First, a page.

Is his time Ober?
By Tom Bell.
Manchester United announced the surprise relatively small fee signing of winger Gabriel Obertan on the 8th of July 2009, Just two days after French sports newspaper l’equipe reported an agreement had been made between Laurent Blanc’s Bordeaux and United.
Obertan arrived in Manchester with a hat full of promise and clutching a graduation certificate from the famous French football school INF Clairefontaine – the most famous of around twelve elite footballing institues across France. Famous alumni include Thierry Henry, Nicolas Anelka, former United striker Louis Saha, William Gallas, Sebastian Bassong, Hatem Ben Arfa and Abou Diaby. All of which so far (bar Ben Arfa) have proved they can play in the Premiership. The same, sadly, cannot be said for our 6”1 French winger of the same pedigree.
Obertan made his Man United debut against Oldham in the Senior Cup contributing to a 3-0 win, three months after signing due to a spinal injury he’d apparently been suffering for the last 18 months. He went on to play in the league cup against Barnsley in a 2-0 win. He was handed his debut against Blackburn in the league during a 2-0 win over our East Lancashire neighbours.
It wasn’t just United fans who were surprised to see us sign the Frenchman for an estimated £3m, his manager at the time of the transfer, former United centre-half Laurent Blanc commented to press how the transfer came as a “surprise” given Obertan’s progression at the club, he was loaned out to FC Lorient for half a season in order to gain first team experience. Blanc revealed at the time of transfer that Obertan must “overcome psychological and mental challenges if he is to express his true value”.
Whether Blanc means immaturity, arrogance, confidence or any other external problems is something we’ll never truly know. However, it’s relatively safe to say that either Obertan has not overcome such problems, or his potential was never really designed to flourish in the physicality of the Premiership.
It could well be a combination of any of the aforementioned potential disruptions but we must be blunt and say the following:
We’re one of, if not the world’s best team, we’re top of the league, we’re odds-on favourites to be walking out on to the hallowed turf of Wembley Stadium come Saturday the 28th of May to play either Barcelona or Madrid in the Champions League Final and we haven’t even been at our best the majority of the season. Gabriel Obertan surely must step up to the plate and deliver; otherwise, I feel he’ll meet the same fate as the likes of David Bellion, Eric Djemba-Djemba, Liam Miller and Kleberson.
If you were to go on YouTube, you could easily be convinced that Obertan is the next big thing, as you’ll see many a video hailing him to be the new Ronaldo. However you must remember every time United announce a new signing, we get hoards of fans posting videos of them to be the new Manchester United wonderkid, or new number 7. The majority of these fans live in a football manager bubble and post these videos despite never actually likely to have seen them play (Cough Zoran Tosic, cough Dong Fangzhou!) Most videos of Obertan in the United shirt show him in the reserves, a sad truth for a player with such reported potential. The ones of him in the first team, such as against Wolves and Wolfsburg show Obertan’s highlights. Often his eagerness to take on a player shows him to run into trouble; however he does show individual snippets of brilliance, such as his assist for one of three Michael Owen goals away at Wolfsburg. It would be easy to compare him to Ronaldo or Nani in their first couple of seasons, simply because he shows a willingness to attack, a useful burst of pace and competent with each foot.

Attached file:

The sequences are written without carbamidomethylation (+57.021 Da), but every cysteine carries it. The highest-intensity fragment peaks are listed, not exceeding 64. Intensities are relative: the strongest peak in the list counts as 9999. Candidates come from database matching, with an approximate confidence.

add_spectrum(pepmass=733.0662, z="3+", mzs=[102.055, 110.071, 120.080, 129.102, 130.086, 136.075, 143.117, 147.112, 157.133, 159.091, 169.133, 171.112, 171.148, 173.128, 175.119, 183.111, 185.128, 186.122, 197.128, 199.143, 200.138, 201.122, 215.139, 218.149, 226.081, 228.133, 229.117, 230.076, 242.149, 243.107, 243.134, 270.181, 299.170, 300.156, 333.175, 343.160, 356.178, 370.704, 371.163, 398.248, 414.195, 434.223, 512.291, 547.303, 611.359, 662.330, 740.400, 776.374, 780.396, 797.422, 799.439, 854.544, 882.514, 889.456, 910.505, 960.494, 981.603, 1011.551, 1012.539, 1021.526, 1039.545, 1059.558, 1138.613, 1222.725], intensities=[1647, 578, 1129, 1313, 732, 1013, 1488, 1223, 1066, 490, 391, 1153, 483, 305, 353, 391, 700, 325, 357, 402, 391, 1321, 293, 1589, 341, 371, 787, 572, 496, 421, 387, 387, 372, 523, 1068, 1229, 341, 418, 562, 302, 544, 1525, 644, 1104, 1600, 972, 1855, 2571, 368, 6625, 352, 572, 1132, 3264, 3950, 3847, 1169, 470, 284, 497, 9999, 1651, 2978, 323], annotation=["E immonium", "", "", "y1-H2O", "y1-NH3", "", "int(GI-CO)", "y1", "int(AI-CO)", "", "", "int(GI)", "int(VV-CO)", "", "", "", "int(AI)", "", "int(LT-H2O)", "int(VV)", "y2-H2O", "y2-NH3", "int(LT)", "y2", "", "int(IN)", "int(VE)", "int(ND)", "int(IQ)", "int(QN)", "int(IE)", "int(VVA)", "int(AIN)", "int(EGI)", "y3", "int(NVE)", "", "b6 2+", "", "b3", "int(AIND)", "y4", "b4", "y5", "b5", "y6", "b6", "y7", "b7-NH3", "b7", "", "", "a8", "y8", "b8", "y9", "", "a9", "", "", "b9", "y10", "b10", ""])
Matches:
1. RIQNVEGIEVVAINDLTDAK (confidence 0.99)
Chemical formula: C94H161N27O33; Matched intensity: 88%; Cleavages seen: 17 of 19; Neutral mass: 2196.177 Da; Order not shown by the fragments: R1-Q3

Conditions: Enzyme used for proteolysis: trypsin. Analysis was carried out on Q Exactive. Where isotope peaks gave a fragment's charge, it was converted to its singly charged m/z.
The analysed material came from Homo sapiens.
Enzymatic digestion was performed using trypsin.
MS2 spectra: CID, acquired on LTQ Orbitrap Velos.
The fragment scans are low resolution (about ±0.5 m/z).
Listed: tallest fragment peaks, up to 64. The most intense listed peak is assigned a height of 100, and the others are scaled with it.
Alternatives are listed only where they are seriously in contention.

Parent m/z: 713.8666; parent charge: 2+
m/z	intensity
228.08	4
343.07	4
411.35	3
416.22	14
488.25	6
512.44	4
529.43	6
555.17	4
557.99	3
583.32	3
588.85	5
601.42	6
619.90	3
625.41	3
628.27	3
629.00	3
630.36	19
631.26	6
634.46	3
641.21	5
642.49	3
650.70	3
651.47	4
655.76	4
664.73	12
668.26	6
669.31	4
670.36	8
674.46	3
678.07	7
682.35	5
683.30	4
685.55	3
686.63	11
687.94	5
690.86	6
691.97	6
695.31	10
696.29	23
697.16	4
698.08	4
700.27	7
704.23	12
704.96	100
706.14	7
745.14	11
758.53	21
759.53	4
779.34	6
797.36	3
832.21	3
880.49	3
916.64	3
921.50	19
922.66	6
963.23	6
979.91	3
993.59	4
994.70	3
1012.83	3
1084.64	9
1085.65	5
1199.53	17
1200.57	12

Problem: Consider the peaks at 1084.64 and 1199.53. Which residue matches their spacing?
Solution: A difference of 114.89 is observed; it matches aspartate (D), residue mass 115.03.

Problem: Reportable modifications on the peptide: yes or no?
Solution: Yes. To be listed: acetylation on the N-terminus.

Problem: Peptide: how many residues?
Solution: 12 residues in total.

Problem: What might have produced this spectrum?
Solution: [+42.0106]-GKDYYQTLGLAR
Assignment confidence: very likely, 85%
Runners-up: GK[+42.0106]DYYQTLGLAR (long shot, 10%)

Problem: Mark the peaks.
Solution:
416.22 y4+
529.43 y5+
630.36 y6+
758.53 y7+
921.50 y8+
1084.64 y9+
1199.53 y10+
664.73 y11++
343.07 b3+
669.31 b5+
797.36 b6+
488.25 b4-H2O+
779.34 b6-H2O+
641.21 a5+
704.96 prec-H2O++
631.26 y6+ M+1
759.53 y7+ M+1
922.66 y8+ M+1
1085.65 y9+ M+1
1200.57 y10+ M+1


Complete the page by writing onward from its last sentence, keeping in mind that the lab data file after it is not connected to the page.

However, I’m a little more reserved in his case. Ronaldo and Nani were given many more chances in the first team following their transfers, Obertan has not, yes he has been injured but he has found himself playing in the reserves against much less skilled fullbacks, far, far more than his Portuguese counter-parts ever did. That fact in itself could well be a statement of its own. On the other hand, Fergie and his backroom staff could be biding their time with our young French winger, waiting for a build-up of confidence or getting back to full match fitness. We will never truly know.
In all fairness, Obertan has shown glimpses of magic and skill, he’s rapid when chasing a ball and more than eager to try and beat a man; something we can sometimes lack should we not have Nani or Antonio Valencia on the pitch. Obertan is still young and should probably be given a few more games to try and prove his worth, however if he continues to put in performances like he has -showing no real level of progression and failing to deliver, he should be shown the door, either temporarily or permanently. Understandably though, we’re at the business end of the season, chasing that 19th league title and what games we have are massively important, especially given the 0-0 draw at Newcastle last night.
Realistically, we won’t see much of Obertan before the end of the season but a decent pre-season (of course depending on transfer activity) may move him up the pecking order to find himself in the match squad list come the first month or two of the season.
How he turns out, considering his “huge potential” can only be found out in time, but sadly in this case, I feel he has little time and that can only be his own fault through his performances when he has played. I genuinely believe we’ll see little of Gabriel Obertan in the United shirt a’la Manucho or Dong. Breaking into the first team is a game of chance, and I feel for Mr Obertan, his chance has come and gone.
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